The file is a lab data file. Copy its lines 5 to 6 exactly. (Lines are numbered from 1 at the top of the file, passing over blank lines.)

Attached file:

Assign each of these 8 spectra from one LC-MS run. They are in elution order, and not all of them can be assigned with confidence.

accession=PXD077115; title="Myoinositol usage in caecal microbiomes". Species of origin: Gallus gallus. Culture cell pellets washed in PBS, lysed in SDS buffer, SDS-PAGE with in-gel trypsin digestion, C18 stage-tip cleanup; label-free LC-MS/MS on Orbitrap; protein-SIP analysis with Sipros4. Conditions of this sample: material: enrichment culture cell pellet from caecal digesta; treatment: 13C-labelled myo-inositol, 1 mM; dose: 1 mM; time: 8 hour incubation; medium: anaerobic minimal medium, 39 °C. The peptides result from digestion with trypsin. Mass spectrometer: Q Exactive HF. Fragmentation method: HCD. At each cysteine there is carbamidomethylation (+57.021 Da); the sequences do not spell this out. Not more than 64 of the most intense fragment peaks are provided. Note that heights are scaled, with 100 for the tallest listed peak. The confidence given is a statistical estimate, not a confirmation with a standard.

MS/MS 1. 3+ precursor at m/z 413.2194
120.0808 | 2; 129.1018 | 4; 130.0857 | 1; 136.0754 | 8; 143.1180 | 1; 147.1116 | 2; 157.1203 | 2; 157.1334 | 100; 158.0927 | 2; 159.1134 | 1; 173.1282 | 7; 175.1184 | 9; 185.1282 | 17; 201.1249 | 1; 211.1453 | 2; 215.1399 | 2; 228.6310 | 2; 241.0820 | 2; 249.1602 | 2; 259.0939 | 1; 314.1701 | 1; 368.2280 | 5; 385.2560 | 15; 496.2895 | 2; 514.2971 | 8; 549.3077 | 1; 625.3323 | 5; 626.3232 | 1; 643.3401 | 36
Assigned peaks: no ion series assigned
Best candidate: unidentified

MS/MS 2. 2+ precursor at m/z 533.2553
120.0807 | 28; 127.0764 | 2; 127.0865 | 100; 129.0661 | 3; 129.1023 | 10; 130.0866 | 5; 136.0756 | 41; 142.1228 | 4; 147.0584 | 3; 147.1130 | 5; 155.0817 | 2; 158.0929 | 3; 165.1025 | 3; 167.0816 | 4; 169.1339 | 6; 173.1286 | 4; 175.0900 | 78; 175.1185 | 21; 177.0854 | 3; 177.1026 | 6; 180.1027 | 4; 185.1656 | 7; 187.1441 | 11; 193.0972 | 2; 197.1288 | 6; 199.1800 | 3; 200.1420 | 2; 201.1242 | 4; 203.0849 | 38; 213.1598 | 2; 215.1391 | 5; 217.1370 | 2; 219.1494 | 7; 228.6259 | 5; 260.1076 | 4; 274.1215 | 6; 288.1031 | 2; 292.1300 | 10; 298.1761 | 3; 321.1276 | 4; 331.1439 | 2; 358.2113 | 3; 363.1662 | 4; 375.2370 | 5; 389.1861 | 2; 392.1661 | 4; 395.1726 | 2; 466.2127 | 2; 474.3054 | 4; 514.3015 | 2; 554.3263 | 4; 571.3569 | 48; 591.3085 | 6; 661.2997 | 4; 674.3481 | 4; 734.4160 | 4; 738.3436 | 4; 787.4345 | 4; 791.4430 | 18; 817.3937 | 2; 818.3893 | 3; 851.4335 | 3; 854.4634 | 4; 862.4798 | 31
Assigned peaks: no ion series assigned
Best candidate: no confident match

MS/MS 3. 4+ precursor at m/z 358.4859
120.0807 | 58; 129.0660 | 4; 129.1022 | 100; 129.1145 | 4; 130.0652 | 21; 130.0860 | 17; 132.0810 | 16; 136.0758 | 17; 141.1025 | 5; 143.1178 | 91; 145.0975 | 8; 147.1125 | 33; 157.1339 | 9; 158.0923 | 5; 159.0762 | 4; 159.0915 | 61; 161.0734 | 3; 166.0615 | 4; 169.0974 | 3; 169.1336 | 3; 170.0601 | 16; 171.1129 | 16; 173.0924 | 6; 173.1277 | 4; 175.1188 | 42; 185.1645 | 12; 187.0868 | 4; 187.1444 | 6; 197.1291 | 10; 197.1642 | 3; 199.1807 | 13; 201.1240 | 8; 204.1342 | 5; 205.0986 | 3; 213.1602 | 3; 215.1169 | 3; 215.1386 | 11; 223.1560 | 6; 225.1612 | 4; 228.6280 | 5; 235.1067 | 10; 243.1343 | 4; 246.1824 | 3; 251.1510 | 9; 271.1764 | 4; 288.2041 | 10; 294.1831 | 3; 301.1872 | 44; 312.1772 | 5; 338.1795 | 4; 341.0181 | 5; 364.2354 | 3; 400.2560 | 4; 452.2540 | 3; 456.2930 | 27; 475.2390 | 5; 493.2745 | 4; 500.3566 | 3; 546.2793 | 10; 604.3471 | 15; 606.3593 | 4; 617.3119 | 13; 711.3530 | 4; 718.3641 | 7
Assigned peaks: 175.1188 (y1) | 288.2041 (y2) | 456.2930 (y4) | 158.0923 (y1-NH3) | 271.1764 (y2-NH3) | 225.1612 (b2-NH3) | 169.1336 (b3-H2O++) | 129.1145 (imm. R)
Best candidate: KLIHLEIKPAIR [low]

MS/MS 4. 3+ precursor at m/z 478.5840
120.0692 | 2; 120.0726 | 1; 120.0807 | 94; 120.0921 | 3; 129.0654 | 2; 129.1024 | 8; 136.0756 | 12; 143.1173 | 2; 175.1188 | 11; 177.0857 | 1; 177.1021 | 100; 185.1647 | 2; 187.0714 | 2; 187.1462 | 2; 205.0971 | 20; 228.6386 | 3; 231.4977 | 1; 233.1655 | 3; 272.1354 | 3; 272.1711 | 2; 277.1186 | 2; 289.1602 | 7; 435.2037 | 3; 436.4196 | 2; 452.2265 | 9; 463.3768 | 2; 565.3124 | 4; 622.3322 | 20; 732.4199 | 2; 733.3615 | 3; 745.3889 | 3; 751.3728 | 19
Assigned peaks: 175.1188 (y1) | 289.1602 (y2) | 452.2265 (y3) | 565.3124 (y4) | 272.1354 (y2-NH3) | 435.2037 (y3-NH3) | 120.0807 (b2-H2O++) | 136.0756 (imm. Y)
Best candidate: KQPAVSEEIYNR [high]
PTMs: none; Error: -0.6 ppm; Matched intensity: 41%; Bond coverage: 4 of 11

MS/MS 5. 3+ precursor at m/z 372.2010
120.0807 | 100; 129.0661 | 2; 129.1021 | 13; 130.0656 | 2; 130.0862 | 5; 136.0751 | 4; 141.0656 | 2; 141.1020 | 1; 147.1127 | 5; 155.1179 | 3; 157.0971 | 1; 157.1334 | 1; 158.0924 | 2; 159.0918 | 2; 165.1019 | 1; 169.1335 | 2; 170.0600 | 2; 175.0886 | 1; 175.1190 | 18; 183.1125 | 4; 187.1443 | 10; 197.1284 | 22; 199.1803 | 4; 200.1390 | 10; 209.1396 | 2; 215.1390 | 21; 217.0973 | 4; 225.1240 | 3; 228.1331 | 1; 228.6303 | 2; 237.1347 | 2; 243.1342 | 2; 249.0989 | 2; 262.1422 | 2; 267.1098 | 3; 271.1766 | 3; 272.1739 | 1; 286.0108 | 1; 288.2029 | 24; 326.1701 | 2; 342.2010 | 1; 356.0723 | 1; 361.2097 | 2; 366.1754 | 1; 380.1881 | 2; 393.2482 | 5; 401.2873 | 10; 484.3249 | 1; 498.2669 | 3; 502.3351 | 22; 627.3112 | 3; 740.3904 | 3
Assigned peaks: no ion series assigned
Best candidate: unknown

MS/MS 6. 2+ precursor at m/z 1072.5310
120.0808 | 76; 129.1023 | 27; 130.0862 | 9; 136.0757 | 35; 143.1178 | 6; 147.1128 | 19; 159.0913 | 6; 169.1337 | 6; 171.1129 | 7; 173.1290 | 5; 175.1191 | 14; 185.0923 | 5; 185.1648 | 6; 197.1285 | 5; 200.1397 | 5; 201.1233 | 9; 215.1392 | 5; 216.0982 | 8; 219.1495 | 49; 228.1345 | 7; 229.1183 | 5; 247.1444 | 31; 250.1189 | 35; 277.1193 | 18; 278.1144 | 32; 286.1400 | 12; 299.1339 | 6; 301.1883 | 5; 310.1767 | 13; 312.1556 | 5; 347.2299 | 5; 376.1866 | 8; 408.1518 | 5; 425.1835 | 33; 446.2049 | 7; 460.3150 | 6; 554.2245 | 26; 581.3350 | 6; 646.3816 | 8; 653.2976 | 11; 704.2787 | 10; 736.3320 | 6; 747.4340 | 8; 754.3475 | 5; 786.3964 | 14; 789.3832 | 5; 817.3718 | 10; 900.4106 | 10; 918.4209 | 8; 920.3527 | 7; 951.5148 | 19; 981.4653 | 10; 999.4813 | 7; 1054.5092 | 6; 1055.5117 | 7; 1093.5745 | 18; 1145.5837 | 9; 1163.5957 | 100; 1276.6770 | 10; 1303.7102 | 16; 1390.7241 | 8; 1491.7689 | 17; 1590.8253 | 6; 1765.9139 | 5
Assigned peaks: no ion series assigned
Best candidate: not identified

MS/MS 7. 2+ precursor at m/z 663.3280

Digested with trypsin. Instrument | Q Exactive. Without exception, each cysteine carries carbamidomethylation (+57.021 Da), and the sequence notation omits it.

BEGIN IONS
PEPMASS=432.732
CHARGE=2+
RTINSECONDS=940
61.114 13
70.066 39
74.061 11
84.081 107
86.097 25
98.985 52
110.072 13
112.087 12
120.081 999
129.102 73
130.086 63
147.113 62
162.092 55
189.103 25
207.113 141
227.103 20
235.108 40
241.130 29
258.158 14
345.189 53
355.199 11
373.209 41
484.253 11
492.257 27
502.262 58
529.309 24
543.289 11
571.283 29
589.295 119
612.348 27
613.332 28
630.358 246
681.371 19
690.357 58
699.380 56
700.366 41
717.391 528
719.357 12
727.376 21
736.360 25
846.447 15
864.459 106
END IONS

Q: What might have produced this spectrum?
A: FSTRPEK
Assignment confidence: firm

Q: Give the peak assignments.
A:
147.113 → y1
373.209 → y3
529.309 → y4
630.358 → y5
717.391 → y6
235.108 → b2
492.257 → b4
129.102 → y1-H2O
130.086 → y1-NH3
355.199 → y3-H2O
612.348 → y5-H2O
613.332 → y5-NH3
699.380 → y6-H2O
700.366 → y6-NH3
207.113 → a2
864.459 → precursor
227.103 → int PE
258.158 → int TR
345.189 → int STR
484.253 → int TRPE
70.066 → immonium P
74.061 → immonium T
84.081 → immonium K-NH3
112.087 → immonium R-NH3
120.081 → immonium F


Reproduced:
Assigned peaks: no ion series assigned
Best candidate: unidentified